us-bonds-579By: Benjamin Gran
Many Americans are concerned about the national debt. The United States government has borrowed over $14 trillion (as of June 29, 2011), placing America as the #12 highest national debt in the world. Some financial experts are starting to raise questions about just how we as a country intend to pay it all back.
On April 18, 2011, the rating agency Standard & Poor's changed the U.S. credit outlook to "negative," indicating that the United States government was becoming less creditworthy. In July, another rating agency, Moody's, warned that it would cut the U.S. government's AAA credit rating if the government misses making any debt payments (this is kind of like an individual's credit score decreasing because of missed payments).
What Does the National Debt Means for Your Wallet?
Clearly, the U.S. government (and by extension, all U.S. taxpayers) has been living beyond its means. But how much longer can it continue? And if we don't reduce our national debt, how bad will the consequences be for individual Americans?
Will interest rates go up, making it harder for Americans to qualify for home loans and borrow money for college?
Will the U.S. dollar lose value against other currencies, making it harder for Americans to afford to travel overseas or buy imported goods like Japanese cars, Italian wine and Chinese electronics?
Will we all be paying much higher taxes for the rest of our lives to pay off the debt? Will our parents and grandparents' Social Security and Medicare benefits be slashed to make up for the shortfall?
According to a recent article in the Atlantic Monthly, the answer is complicated - but perhaps reassuring to "average Americans." The U.S. probably will not default on its national debt; we're going to keep making our payments one way or another.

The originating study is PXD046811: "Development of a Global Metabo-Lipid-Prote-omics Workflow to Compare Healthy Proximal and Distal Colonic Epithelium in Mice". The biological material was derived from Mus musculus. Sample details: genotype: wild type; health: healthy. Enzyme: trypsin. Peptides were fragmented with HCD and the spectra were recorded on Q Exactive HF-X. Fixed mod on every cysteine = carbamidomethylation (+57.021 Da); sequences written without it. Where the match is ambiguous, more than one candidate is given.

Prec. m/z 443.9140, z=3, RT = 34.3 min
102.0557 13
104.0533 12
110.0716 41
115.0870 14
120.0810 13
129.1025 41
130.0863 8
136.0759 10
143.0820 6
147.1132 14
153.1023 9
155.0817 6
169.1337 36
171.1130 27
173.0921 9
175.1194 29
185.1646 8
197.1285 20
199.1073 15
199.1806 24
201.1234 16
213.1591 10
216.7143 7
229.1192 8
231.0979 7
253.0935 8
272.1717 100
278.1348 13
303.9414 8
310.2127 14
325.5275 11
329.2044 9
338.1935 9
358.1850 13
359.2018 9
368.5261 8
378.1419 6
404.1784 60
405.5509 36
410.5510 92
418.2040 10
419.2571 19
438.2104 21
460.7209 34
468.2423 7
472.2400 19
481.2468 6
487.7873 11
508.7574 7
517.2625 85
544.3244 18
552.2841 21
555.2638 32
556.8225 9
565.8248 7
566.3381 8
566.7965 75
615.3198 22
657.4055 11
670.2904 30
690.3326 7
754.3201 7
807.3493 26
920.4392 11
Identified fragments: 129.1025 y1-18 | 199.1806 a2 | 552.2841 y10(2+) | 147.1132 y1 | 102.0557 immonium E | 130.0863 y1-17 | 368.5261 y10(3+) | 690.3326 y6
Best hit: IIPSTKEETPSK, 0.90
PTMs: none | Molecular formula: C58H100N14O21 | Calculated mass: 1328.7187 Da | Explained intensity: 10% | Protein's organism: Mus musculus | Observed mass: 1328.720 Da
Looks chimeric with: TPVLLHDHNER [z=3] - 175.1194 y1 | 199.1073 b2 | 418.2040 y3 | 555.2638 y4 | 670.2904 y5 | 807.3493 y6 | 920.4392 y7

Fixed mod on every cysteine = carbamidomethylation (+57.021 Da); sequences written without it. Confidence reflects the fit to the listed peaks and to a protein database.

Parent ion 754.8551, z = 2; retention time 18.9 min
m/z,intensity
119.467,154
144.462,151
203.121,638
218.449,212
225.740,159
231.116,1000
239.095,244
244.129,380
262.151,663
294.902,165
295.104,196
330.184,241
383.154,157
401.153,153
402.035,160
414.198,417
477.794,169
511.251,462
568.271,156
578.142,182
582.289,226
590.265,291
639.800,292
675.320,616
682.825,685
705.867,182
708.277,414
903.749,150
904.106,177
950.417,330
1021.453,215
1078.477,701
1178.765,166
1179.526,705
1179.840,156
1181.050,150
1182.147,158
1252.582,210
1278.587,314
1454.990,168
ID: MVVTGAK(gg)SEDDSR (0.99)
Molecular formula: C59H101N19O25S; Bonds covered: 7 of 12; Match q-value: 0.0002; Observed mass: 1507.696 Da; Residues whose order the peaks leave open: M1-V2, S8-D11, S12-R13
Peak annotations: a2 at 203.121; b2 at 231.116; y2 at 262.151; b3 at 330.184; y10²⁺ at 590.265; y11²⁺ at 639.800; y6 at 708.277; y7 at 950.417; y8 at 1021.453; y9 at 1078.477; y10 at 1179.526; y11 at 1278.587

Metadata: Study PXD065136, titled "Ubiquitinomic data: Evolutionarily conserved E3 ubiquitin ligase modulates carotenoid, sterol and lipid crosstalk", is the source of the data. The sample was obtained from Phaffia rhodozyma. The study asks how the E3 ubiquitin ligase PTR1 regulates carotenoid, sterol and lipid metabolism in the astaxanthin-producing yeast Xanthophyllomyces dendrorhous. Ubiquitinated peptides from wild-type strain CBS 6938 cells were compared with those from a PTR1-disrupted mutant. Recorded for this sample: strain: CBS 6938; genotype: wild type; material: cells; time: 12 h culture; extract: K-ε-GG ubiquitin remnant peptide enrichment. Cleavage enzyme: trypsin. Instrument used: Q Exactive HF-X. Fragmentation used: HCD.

Here's how it works: the U.S. government borrows money by selling bonds - a promise to repay money, with interest, after a certain period of time. If you've ever owned a savings bond, you've loaned money to the government. Most U.S. bonds are owned by institutional investors (like pension funds, 401(k) plans, etc.) and foreign countries (especially China, Japan and the United Kingdom - in fact, foreign countries own 47 percent of the U.S. national debt).
How Will Our Government Deal with the Debt Problem?
According to experts interviewed by the Atlantic, the U.S. government is not going to fail to repay our national debt, and they're not going to make dramatic cuts in benefits or hike taxes on middle-class Americans.
Instead, the problem of America's national debt is likely to be solved by "stealth default" and "financial repression." That's a fancy way of saying the U.S. government is going to slowly change the rules and twist the arms of its bondholders to achieve more favorable repayment.
How can they (or, "we") do this? Three ways:
Inflation: The U.S. government has the ability to print more money to increase inflation, which makes every dollar worth a little less and makes it cheaper for the government to pay off its debt. This is bad for consumers who have to pay higher prices with a weaker dollar, but is possibly good for the country overall.
Regulation: The U.S. government can change the rules as to how long various bondholders need to hold on to their U.S. bonds, or can require banks to buy and hold a larger share of U.S. bonds. That would keep the global bond market from running into a panicked "sell-off" of U.S. Treasuries.
Tax laws: The U.S. government can follow the example of New Zealand in 1932 when that country changed its tax laws to get its bondholders to "voluntarily" convert their short-term bonds to longer-term bonds at a lower interest rate (meaning that the bondholders agreed to get paid less over the long term). Although this seemed like a bad deal for the bondholders, they had no choice - the government would charge a higher tax rate on any bondholders who didn't take the deal.
Americans are fortunate to have a government and a currency (the U.S. dollar) that is so big and so deeply engrained into the global financial system. It's like the old saying, "If you owe the bank $50,000, the bank owns you. If you owe the bank $50 million, you own the bank." In the same way, the U.S. government is too big and too powerful to fail.
People are right to be concerned about the national debt, but the biggest challenges are likely to be resolved without most Americans noticing a big difference in their standard of living. If only we all had the power to print more money to pay off our debts…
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us-bonds-579By: Benjamin Gran